Michael said he, Jose and Scott then used more models to do “a bit of sleuthing” to understand why this should be. They found that because lots of different trees are used to get measurements, “noise” that could be caused by how temperature is deduced from ring measurements wasn’t a good explanation. Looking at how the trees respond to temperature biologically, by contrast, gave “a strikingly close reproduction” of the record actually seen, including the 1°C maximum cooling.
The success of the biological approach comes because there is typically a minimum temperature at which trees will grow. To ensure that temperature is the most important factor in how wide tree-rings used to construct historical records are, measurements are usually taken in areas that are near this minimum. The main place fitting this description is on the tree line beyond which forests stop but mountaintops continue upwards. But when temperatures fall too far there is no growth, and therefore no ring for that year.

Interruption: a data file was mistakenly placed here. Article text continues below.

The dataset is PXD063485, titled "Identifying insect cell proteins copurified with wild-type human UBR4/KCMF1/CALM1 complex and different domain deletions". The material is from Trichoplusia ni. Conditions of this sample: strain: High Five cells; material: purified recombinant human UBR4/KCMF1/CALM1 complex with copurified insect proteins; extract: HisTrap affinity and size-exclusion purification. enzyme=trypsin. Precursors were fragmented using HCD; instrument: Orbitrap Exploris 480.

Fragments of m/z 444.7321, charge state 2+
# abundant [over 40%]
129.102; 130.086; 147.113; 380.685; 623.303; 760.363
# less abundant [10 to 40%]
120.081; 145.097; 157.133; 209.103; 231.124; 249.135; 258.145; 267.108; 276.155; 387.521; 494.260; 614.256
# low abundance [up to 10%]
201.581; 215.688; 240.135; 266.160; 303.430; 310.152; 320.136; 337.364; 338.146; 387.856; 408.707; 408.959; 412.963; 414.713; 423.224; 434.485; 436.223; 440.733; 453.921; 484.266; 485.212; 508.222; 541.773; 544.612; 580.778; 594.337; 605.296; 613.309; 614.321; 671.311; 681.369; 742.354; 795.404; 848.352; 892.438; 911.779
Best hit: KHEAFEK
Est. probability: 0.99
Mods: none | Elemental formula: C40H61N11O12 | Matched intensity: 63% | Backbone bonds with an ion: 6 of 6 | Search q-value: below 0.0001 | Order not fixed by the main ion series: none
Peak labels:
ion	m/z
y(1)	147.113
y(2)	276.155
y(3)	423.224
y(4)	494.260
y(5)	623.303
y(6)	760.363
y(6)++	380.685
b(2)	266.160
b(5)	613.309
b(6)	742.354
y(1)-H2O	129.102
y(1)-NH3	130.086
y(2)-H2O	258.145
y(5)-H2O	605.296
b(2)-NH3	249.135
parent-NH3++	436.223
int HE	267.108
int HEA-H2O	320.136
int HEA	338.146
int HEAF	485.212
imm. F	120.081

“This would explain the delayed cooling seen in the tree-rings relative to the timing of the eruptions,” Michael said. “We didn’t honestly think that we would be able to match the actual tree-ring reconstruction so closely. We were pretty amazed that our hypothesis was as successful in explaining the observations as it appears to be. It paves the way to better incorporating these sorts of biases when reconstructing the past climate.” The close match between models and tree-ring measurements underlines how accurate both tools can be, he added.